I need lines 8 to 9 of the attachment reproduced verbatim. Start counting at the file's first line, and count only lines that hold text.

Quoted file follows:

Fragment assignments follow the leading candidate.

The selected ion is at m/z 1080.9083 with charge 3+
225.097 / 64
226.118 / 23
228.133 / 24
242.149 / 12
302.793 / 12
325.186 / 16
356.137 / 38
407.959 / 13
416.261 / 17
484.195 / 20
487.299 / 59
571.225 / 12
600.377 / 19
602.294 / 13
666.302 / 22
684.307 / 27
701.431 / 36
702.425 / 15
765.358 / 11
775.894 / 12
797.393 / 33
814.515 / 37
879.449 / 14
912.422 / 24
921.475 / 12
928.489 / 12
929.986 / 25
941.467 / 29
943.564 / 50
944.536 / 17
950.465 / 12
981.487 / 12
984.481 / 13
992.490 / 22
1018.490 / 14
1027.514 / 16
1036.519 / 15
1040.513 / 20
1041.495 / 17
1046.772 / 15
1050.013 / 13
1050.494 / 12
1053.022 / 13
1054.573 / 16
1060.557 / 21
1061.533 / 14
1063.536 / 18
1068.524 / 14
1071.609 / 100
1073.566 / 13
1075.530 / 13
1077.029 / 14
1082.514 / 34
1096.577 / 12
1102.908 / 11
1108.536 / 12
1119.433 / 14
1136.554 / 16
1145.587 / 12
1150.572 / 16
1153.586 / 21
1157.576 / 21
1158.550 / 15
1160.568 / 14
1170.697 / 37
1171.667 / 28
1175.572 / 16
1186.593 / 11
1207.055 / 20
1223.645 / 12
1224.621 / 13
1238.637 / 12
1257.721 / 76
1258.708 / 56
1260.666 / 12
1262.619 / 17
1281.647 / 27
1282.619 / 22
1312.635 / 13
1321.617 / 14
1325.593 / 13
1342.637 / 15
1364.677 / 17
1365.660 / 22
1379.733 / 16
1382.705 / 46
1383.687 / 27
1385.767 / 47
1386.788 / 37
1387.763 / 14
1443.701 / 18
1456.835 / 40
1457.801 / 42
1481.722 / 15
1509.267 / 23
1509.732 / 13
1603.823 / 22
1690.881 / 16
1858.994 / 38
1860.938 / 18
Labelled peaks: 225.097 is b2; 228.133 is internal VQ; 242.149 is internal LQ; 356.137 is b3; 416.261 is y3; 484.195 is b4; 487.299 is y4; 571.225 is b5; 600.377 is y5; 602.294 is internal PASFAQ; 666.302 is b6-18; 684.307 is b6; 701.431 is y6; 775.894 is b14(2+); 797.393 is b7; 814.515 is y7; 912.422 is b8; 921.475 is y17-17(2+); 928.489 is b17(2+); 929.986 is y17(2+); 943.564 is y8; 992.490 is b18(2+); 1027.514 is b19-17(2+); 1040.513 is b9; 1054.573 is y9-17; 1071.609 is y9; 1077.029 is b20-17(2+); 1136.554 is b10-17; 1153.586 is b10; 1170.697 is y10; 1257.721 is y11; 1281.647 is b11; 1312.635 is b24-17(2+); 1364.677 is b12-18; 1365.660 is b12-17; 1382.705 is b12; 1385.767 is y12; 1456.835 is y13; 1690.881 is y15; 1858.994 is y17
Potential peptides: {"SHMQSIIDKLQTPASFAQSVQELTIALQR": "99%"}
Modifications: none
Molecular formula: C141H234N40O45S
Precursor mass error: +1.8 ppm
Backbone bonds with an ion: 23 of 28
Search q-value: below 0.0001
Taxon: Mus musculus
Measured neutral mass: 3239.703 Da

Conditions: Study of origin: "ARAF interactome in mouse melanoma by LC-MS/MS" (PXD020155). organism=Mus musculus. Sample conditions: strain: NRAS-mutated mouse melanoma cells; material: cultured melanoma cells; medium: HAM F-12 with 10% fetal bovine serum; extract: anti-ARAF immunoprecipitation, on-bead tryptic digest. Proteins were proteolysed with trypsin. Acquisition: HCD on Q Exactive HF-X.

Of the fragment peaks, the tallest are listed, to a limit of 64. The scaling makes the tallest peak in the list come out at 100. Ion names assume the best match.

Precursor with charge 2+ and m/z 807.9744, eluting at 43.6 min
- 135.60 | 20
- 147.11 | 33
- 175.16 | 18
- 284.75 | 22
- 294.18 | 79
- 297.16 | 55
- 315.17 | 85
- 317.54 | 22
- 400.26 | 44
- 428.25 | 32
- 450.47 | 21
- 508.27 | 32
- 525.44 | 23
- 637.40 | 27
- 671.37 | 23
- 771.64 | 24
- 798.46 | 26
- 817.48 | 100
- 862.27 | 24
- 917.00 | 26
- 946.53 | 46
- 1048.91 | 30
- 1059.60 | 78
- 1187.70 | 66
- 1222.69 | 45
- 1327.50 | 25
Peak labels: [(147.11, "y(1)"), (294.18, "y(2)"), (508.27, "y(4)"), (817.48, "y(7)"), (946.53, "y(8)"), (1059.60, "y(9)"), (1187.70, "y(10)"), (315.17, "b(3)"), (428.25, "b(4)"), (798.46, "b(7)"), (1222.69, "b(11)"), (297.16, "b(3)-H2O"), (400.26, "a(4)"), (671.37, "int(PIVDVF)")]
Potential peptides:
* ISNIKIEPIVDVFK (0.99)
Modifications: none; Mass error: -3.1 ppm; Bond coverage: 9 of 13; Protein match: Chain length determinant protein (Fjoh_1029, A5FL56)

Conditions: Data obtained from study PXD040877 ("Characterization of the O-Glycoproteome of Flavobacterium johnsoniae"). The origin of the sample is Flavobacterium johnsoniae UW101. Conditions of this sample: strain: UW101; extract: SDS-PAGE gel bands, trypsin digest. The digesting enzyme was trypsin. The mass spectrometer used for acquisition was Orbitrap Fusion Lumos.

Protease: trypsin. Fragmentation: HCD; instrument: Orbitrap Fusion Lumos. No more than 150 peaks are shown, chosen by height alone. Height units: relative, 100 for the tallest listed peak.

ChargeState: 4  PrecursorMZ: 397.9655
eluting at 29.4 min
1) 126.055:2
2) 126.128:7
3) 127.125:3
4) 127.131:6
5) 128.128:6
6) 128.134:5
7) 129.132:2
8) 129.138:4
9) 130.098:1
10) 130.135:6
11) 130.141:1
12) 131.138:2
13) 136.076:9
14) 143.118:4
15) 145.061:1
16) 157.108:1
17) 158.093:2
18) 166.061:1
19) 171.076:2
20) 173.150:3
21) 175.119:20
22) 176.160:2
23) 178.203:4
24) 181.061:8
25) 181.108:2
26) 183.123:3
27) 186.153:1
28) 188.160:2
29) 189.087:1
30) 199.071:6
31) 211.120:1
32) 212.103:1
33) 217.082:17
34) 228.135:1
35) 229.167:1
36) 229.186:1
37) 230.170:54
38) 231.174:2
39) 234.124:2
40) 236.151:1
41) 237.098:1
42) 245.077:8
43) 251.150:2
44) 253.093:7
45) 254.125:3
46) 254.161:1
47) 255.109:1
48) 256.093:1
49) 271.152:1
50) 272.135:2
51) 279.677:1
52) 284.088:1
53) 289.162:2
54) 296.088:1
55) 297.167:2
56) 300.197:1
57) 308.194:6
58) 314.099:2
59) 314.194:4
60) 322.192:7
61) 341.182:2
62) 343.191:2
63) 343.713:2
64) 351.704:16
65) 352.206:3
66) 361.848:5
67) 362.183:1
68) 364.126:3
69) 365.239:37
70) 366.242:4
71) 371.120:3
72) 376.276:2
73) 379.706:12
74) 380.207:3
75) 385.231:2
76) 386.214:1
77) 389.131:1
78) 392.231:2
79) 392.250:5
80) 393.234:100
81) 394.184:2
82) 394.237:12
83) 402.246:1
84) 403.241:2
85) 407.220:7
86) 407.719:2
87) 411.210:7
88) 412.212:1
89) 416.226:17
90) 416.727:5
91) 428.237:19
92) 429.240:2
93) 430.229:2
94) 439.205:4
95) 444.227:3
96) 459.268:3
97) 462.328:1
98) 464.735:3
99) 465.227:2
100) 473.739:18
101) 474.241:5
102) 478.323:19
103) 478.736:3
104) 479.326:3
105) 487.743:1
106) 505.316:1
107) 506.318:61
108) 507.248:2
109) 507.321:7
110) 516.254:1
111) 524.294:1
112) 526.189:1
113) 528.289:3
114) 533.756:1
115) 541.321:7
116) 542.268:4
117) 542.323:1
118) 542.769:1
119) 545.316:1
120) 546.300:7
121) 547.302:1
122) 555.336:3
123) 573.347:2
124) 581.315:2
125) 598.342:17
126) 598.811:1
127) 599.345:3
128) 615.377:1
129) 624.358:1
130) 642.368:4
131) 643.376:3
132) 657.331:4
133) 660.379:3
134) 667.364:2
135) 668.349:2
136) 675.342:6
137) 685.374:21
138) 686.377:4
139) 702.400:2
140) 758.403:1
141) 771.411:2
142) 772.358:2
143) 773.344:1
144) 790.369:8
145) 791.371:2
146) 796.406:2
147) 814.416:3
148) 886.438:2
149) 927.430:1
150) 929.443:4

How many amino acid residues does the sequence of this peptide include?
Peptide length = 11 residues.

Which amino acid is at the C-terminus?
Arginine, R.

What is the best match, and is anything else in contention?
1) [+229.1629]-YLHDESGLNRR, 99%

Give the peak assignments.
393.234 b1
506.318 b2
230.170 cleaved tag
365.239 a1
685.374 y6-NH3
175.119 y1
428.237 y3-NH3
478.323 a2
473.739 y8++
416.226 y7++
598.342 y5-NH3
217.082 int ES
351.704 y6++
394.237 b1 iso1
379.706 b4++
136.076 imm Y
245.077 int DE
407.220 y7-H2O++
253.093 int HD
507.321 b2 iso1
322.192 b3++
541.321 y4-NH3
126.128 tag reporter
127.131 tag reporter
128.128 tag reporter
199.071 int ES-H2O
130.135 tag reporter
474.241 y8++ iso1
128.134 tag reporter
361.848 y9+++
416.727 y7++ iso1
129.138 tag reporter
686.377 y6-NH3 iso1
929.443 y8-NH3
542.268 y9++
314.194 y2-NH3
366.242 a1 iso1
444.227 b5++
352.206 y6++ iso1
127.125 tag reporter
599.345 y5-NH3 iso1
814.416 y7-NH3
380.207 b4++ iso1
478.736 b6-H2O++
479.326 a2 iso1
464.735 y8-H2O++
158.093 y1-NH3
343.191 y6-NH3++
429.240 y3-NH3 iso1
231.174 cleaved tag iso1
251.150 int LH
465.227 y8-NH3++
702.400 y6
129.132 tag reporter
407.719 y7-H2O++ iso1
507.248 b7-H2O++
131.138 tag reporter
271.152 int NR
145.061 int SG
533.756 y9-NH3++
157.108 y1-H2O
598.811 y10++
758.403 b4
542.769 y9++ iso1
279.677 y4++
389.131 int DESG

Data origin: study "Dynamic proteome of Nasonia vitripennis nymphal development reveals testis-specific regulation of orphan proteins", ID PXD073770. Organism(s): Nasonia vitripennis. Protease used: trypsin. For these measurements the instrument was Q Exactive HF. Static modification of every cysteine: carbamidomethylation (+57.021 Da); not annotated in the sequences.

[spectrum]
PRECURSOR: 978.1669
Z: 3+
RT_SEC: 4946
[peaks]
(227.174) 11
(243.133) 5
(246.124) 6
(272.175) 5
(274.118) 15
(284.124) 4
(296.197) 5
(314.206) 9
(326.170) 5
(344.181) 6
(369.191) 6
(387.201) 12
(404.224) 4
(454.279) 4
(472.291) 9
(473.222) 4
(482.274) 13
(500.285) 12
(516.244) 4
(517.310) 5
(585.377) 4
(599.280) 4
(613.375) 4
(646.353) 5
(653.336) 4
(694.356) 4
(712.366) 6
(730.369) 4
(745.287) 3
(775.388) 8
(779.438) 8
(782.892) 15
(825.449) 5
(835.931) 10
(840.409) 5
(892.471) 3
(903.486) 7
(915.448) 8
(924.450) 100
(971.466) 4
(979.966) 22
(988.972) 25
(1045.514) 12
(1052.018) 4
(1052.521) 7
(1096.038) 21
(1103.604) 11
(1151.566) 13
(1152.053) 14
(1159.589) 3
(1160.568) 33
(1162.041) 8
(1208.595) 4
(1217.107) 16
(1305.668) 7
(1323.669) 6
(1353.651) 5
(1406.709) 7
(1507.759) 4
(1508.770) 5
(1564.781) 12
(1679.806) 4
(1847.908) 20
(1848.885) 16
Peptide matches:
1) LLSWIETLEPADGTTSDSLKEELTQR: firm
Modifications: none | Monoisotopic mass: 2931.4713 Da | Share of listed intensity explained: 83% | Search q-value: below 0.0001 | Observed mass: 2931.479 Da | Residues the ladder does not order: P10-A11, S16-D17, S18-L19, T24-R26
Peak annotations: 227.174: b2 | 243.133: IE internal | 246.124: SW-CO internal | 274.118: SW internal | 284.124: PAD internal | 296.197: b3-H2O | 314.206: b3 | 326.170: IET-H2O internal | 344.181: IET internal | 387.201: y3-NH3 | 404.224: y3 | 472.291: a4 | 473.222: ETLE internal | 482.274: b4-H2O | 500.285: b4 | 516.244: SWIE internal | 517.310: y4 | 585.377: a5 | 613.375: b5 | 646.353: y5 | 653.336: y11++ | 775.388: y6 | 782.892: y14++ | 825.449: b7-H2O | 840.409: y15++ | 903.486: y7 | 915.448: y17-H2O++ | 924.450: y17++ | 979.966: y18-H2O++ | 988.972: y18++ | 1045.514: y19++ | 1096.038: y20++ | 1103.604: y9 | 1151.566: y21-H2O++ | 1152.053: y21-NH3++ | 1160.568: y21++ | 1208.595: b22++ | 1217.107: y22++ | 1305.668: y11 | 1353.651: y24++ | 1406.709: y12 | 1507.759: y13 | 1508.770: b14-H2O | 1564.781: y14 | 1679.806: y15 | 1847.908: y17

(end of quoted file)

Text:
325.186 / 16
356.137 / 38